THE MAN WHO BROUGHT YOU Steam, Portal and Gordon Freeman has been honoured with Bafta Fellowship.
Valve's Gabe Newell is now a Bafta Fellow and wherever he goes he will be recognised as having made an outstanding and exceptional contribution to games. He is already, of course.
Newell is a thirty year veteran of the gaming world, and he joins other outstanding game makers like Peter Molyneux (Populous), Shigeru Miyamoto (Mario, Zelda, Donkey Kong) and Will Wright (Sim City and The Sims) as a Bafta Fellow.
"It is an honor for myself and everyone at Valve to be presented such an award by one of the world's most respected and recognised organisations," said Newell on being awarded his fellowship.
"Valve owes a tremendous thanks to many in the UK - to those who have played our games, I look forward to accepting this prestigious honor on behalf of everyone in our community."
Newell got his start at Microsoft and cemented his legend status with a career that includes Half Life. He's also the guy that gave us Valve and Steam, the on demand gaming service. Soon a console, or console PC hybrid, will issue forth from his camp.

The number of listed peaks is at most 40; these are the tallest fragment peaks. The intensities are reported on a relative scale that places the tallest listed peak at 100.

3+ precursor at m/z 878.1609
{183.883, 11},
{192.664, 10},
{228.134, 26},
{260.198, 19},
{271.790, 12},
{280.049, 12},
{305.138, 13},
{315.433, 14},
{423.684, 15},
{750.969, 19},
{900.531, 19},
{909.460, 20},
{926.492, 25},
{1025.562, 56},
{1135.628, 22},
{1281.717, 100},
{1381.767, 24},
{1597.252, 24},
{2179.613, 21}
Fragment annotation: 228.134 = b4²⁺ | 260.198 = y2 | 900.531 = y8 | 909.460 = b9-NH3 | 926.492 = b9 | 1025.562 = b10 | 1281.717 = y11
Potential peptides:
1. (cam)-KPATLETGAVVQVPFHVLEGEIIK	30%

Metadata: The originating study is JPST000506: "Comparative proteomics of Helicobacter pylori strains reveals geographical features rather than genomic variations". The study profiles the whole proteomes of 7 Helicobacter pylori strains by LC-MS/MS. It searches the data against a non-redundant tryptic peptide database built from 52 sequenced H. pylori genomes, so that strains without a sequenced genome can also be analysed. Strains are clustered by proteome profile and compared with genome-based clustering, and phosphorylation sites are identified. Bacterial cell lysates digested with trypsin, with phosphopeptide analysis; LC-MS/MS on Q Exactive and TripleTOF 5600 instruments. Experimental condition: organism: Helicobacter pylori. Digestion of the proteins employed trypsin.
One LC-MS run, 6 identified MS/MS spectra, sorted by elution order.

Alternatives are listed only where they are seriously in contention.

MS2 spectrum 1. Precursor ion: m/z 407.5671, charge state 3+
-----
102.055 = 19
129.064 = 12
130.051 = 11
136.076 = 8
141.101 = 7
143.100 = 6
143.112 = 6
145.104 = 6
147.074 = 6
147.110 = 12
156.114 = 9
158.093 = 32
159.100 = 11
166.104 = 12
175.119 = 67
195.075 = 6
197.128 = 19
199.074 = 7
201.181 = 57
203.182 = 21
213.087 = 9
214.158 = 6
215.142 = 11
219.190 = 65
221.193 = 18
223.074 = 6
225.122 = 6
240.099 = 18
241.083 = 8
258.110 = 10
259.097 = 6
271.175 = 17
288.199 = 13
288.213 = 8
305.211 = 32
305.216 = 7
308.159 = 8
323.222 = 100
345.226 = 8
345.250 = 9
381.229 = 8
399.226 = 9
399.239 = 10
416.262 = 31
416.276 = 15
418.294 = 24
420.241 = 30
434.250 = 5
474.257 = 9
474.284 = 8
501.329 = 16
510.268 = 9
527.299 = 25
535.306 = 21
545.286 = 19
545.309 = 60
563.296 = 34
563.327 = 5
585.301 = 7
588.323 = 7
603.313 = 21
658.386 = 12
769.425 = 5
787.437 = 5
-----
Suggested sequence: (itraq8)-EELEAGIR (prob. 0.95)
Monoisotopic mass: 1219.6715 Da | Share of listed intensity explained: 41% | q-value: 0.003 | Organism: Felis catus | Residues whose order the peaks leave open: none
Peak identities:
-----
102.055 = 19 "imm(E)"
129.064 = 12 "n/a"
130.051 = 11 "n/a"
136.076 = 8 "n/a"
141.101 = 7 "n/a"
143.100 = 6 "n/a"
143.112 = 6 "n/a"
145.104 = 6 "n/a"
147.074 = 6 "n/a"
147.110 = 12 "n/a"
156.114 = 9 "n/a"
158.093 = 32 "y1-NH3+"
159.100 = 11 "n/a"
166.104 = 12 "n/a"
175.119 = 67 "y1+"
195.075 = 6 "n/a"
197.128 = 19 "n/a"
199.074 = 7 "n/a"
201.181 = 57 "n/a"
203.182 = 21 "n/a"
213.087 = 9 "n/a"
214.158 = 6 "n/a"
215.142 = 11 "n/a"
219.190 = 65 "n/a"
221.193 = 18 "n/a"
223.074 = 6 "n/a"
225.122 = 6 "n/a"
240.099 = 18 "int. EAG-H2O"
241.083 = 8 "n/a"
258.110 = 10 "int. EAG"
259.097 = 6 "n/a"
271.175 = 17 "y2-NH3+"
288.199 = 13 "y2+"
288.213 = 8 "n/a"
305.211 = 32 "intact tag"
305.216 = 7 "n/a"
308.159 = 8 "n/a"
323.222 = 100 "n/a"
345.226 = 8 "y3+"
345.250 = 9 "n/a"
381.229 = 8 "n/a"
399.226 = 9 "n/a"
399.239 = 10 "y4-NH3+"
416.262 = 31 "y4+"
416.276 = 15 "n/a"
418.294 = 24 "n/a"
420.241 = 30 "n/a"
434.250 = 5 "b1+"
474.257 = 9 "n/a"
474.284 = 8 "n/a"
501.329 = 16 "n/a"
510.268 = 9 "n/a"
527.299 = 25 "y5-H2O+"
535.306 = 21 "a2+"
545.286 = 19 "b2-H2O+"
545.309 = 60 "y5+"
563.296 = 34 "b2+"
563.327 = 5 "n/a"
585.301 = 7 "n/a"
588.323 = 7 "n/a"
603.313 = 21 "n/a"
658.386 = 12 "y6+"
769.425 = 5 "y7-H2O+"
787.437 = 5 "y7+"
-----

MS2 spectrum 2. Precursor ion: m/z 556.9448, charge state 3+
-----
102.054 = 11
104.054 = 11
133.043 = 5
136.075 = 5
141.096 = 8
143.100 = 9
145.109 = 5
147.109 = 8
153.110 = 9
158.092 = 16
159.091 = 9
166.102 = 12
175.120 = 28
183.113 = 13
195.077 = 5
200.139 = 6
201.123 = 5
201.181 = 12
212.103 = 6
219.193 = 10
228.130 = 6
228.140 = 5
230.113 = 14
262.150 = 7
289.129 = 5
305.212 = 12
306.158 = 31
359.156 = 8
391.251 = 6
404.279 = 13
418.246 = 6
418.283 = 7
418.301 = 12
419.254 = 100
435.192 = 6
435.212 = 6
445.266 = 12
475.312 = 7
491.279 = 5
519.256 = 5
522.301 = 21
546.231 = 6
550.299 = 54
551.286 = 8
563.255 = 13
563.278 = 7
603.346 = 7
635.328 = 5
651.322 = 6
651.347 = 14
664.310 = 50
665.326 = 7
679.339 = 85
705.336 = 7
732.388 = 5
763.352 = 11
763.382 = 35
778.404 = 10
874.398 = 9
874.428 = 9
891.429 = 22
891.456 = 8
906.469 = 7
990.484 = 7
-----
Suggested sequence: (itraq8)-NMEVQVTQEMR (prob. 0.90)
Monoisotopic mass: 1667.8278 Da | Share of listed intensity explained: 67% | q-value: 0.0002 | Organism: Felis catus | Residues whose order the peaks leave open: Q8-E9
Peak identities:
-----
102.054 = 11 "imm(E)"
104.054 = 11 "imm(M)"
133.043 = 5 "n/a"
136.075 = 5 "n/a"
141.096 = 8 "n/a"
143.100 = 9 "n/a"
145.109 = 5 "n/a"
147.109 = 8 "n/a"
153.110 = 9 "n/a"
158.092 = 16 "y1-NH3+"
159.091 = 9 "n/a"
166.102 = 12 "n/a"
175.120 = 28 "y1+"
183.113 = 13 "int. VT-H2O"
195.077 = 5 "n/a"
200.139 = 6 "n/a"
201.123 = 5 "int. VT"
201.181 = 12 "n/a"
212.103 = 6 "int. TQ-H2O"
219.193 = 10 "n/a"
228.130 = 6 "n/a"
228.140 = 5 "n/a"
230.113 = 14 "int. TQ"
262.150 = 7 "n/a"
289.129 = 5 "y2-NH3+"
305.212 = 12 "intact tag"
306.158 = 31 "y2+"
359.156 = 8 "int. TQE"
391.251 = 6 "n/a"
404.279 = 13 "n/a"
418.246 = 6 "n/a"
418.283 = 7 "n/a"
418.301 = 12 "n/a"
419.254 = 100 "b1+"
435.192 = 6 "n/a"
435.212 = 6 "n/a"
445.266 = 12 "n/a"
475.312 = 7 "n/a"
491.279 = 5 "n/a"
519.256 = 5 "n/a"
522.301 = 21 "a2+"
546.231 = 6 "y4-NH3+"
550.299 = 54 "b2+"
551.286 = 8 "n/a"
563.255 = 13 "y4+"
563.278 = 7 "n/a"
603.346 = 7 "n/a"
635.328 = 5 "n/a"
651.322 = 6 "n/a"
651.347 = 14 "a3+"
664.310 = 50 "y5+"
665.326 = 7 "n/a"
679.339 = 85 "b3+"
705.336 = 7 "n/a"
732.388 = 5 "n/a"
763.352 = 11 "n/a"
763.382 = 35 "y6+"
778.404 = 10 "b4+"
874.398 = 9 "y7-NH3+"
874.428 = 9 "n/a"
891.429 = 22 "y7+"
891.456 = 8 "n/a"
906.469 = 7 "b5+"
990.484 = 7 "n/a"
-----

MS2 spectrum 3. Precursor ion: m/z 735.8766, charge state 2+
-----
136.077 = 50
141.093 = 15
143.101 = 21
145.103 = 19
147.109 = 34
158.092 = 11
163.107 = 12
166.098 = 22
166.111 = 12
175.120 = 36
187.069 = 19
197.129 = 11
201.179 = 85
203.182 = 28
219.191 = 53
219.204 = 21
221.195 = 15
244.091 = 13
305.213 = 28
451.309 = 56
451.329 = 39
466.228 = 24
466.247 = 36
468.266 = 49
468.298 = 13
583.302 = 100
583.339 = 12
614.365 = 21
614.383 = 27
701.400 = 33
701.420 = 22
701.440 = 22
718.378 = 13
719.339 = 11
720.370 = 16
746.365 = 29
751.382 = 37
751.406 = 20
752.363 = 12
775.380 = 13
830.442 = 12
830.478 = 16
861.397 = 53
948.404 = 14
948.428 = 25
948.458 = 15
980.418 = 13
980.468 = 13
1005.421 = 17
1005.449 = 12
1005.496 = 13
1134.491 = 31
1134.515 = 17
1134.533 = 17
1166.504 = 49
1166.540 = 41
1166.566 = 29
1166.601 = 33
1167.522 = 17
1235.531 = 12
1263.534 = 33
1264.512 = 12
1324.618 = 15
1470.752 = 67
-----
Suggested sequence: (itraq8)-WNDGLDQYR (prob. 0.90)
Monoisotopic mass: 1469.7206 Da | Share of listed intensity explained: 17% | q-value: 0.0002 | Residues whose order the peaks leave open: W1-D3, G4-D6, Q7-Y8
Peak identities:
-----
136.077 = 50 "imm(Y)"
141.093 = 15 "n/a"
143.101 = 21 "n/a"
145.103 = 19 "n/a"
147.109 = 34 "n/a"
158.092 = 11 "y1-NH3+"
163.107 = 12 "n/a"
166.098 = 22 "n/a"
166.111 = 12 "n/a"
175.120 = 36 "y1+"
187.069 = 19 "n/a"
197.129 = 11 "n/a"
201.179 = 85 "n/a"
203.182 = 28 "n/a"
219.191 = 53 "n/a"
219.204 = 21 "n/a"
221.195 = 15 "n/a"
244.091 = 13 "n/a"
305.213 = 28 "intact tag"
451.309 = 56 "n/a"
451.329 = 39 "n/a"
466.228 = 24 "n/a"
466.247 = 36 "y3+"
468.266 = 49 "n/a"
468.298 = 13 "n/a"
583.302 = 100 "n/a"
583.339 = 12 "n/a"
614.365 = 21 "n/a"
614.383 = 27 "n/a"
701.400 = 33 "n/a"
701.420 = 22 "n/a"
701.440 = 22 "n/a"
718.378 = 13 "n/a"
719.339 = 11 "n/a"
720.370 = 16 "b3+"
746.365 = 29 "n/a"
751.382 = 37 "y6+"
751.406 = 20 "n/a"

He's well known around Bafta having already walked out of its parties with awards for Left 4 Dead, Left 4 Dead 2, and Portal 2 in the last few years.
Listen to the chaps at Bafta and you'll realise that Newell is a giver too, and his work in the industry earned him more than one slap on the back.
"Gabe's contribution to the industry is unique, and he is very different to many others that Bafta could recognise," said Harvey Elliott, chairman of Bafta's Games Committee.
"As well as enjoying great critical and commercial success with phenomenally popular franchises such as Portal and Half-Life, his work in giving back to the games industry through developing and showcasing other games makers has been outstanding. He is an inspirational developer and truly deserving of our Fellow recognition."
Speaking to the BBC at the gaming event Newell said that testing models of the Steambox games system would be available in "months".
"We'll be giving out some prototypes to customers to gauge their reactions, I guess, in the next three to four months," he added. "There are noise issues and heat issues and being able to [deal with] that while still offering a powerful enough gaming experience is the challenge in building it." µ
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